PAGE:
Review: What a song and dance
by Jaz Manville
I wasn't expecting to like Departures. The synopsis put me in mind of long afternoons of endless drama improvisations and I'd heard rumours that it was almost entirely sung through, neither of which thrilled me.
Someone remind me I have no idea what I'm talking about most of the time. The idea that we are losing, or have lost, something of our common humanity by retreating into text messages and Tumblr and away from each other is far from new. However, this production makes a fresh plea that couldn't be further from the irate nagging of our grandparents.
The opening song is lyrically reminiscent of Rent's "Seasons of Love" and the show climbs from strength to strength from then onwards. A stifled professional, an eyebrow-watching immigrant, a Facebook loving mother and a Sherlock fanfic writing twentysomething are among the crowd kept on the platform by the slightly omniscient conductor and his imaginary cows. While managing to cover a vast array of issues – social housing, the problems of modern dating and fuel poverty – none ever feels rushed or patronising. The setting means sight lines can sometimes be a little difficult but there is always something interesting to see even if it isn't the proper focus. The song and dance is slick and self-deprecating and the complexity of the score is delivered seemingly effortlessly by the company and fantastic band. Lyrics are clever and devious, though sometimes a little difficult to hear, and the production never falls into the tropes of "traditional" musical theatre – no outstretched arms are slowly raised here!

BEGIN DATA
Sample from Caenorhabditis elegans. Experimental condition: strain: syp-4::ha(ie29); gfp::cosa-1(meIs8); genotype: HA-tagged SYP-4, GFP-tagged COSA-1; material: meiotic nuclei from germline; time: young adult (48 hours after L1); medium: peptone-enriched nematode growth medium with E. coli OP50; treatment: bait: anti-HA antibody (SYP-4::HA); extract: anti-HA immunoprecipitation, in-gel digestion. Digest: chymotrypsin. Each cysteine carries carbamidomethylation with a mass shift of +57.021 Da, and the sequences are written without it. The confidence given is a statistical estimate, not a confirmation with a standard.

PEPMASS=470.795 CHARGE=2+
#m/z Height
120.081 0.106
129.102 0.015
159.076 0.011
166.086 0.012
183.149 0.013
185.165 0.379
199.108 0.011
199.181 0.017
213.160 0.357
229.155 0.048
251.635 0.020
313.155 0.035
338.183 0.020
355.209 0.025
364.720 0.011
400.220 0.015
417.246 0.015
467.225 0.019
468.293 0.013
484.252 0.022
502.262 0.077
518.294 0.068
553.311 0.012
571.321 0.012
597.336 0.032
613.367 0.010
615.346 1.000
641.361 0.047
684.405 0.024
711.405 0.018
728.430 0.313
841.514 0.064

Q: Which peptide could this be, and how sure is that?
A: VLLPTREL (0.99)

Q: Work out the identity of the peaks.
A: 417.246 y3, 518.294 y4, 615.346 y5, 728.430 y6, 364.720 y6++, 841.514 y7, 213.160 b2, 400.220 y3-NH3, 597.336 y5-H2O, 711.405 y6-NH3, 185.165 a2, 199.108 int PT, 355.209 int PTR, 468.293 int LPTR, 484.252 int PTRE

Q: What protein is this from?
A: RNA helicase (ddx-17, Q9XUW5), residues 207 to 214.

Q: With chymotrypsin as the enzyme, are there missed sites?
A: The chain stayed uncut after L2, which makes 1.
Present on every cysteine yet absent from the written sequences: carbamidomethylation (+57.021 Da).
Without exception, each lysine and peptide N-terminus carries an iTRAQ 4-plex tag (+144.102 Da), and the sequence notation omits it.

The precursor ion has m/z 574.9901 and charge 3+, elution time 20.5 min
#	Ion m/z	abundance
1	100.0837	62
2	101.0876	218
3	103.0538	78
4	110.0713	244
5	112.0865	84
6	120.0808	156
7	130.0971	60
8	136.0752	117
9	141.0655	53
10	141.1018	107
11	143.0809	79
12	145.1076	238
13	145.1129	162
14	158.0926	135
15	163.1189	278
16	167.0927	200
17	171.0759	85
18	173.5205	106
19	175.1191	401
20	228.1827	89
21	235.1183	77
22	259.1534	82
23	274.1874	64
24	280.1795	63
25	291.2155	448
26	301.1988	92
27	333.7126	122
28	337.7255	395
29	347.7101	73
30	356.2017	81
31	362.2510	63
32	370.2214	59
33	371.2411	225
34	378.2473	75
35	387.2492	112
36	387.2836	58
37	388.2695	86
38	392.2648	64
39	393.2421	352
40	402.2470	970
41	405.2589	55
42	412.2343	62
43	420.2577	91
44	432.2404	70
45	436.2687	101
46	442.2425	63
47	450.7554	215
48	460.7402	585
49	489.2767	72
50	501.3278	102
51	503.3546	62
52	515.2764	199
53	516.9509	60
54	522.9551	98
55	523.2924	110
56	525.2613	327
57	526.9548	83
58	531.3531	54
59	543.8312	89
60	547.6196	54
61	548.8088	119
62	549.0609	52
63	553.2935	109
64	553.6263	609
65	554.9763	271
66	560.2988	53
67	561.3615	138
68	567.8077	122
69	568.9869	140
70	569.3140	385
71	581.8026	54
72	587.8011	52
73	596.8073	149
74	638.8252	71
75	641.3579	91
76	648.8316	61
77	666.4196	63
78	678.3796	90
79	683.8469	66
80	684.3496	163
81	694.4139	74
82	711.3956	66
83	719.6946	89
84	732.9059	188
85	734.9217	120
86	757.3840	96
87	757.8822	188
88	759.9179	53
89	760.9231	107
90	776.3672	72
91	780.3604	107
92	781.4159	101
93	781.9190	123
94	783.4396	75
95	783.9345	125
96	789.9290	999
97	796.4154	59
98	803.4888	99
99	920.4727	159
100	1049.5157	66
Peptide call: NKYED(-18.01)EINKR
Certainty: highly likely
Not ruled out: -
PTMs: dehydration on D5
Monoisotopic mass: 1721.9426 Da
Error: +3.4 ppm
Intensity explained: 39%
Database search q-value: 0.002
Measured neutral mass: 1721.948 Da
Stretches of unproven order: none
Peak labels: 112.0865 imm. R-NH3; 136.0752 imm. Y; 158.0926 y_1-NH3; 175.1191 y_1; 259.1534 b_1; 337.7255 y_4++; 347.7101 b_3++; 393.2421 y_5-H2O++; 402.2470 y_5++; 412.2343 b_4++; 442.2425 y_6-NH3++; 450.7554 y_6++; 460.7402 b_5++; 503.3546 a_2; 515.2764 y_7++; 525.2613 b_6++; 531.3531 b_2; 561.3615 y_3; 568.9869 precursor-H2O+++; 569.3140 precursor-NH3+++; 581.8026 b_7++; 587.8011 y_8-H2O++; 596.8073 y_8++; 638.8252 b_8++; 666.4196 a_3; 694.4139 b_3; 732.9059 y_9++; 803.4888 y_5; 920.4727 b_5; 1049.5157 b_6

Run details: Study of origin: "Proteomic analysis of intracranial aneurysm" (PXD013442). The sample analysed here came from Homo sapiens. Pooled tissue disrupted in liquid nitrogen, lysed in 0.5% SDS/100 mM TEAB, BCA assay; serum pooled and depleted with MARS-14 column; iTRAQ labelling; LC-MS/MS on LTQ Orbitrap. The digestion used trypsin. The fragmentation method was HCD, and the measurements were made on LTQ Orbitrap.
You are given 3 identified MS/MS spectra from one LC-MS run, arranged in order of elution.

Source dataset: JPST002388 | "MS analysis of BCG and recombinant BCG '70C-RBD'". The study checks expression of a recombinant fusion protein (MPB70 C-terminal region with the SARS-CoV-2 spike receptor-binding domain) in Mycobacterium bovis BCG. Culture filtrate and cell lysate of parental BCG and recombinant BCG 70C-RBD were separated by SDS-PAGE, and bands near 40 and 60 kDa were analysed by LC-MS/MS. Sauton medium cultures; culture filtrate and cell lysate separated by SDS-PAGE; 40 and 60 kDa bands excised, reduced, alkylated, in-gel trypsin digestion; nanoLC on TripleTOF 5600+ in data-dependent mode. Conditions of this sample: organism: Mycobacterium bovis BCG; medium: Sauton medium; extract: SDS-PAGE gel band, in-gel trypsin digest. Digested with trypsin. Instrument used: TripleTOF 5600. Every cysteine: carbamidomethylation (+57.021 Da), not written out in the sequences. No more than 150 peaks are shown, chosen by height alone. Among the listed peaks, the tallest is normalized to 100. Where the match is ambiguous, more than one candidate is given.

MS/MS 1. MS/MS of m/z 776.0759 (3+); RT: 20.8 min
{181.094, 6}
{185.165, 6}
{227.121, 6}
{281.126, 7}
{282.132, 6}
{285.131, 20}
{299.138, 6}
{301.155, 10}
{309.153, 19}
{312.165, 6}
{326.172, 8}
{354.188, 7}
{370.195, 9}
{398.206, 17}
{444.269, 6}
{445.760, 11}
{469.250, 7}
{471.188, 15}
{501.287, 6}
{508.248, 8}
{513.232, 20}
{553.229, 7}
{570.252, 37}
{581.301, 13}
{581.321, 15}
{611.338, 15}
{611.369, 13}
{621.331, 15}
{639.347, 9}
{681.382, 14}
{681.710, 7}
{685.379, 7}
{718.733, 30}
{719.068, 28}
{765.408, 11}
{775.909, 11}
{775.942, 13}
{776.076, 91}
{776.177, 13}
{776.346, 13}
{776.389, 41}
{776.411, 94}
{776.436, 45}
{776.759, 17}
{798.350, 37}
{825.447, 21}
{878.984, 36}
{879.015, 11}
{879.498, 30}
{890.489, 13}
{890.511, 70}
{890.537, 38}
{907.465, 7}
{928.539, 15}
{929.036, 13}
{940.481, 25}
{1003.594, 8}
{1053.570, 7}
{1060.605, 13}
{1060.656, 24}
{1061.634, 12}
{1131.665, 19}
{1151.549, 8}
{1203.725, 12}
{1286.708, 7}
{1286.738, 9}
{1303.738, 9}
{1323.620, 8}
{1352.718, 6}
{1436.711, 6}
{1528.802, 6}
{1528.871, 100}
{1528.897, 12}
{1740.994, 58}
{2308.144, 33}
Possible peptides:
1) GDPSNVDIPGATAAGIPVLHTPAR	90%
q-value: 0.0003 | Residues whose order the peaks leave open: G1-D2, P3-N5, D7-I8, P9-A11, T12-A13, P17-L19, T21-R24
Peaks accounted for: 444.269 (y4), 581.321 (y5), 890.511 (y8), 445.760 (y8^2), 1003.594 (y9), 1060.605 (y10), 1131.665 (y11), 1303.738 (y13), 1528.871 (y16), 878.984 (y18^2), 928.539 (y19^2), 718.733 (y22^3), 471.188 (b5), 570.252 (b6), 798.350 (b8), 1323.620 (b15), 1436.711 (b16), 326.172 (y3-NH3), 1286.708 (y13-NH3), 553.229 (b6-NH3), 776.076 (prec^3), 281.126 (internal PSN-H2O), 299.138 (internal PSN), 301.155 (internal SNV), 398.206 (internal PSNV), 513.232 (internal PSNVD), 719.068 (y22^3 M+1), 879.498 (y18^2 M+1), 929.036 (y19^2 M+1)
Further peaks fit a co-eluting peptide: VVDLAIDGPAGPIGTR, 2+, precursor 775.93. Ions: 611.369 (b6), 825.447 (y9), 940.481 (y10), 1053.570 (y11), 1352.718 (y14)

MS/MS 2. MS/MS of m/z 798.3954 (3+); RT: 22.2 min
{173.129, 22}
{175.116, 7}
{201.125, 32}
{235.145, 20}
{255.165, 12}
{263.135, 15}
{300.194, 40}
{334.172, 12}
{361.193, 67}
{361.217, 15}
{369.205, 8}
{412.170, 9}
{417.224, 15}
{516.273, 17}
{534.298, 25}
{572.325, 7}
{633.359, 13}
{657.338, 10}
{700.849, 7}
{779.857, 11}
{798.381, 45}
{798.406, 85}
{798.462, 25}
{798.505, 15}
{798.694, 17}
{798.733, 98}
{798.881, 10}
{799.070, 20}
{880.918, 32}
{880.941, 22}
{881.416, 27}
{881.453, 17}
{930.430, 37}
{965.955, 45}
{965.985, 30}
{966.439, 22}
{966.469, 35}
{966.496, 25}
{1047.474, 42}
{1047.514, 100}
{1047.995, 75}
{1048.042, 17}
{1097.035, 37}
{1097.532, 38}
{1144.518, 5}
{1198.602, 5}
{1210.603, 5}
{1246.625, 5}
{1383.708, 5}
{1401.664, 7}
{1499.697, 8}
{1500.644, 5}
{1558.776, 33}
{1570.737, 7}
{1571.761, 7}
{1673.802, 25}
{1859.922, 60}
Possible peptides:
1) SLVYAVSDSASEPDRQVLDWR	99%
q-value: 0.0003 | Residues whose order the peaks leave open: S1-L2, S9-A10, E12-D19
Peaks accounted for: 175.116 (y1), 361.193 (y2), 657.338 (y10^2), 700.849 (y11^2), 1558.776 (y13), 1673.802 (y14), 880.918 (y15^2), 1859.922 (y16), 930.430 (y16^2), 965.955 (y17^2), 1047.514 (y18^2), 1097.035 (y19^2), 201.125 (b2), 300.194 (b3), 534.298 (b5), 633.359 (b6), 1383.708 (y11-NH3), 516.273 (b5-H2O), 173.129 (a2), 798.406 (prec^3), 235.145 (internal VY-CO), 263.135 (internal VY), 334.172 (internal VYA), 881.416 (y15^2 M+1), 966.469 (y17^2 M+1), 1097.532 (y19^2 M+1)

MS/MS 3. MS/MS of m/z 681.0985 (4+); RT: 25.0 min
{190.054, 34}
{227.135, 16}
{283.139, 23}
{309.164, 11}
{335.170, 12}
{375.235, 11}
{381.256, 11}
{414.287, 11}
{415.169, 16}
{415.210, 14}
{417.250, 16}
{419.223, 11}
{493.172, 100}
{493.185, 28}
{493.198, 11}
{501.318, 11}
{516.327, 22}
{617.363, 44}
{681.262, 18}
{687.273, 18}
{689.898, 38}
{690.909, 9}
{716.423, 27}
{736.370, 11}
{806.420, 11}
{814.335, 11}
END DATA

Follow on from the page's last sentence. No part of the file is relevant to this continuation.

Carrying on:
The strength of the lyrics are the real lynchpin of this show. "(I'm Not Trying) To Objectify You" explores that niggling feeling that "romantic" and "stalker" are now somewhat interchangeable and riffs beautifully on the social baggage of gender equality. The new mother is also given a refreshing voice that both hates what her new baby has done to her life and loves every part of her child. Each story is recognisable but none feel clichéd, and that's the brilliance of this piece.
Throughout, your expectations are met but it always happens in a slightly different fashion than you were expecting. The irate train guard maniacal interference builds beautifully to the, slightly overlong, finale and his listing of today's problems is necessary rather than grating. Donald Trump is a cunt and it needs to be said more often. So while this new musical says little new, it's definitely a new favourite of mine.
Photo credit: Giulia Delprato